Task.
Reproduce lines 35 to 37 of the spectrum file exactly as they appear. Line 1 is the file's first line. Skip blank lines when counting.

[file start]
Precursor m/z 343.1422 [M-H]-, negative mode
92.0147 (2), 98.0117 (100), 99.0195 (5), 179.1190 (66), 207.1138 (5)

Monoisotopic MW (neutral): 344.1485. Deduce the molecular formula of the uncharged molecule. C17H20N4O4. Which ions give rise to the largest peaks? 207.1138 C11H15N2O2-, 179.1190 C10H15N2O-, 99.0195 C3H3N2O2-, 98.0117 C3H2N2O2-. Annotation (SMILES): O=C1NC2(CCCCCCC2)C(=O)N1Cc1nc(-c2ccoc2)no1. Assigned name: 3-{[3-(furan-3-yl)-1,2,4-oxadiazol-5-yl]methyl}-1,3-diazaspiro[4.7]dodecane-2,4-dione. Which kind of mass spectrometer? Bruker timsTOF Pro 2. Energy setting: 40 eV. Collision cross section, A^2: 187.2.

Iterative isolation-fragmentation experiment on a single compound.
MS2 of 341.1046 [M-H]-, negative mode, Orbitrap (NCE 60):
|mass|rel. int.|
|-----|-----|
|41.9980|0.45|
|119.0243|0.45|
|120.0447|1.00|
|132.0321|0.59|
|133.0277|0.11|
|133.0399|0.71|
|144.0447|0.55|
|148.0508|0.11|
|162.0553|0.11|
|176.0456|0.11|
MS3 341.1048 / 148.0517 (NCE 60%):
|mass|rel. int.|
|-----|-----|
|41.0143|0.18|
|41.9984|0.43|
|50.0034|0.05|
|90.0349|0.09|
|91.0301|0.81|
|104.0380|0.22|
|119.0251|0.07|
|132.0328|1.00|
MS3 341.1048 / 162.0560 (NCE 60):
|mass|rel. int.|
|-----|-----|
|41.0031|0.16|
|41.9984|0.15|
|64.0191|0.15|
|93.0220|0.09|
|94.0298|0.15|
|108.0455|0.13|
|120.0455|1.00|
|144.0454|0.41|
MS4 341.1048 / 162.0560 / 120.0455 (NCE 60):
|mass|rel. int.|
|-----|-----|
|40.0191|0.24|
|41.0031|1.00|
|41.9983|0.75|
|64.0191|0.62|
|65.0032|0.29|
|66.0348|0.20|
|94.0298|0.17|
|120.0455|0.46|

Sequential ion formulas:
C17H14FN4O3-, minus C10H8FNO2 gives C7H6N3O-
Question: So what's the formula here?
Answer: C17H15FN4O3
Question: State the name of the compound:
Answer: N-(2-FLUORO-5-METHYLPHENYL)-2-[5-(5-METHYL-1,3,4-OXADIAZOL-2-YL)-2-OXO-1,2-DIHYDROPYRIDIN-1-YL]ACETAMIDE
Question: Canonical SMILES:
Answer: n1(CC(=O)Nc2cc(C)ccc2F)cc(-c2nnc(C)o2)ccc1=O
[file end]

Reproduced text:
|93.0220|0.09|
|94.0298|0.15|
|108.0455|0.13|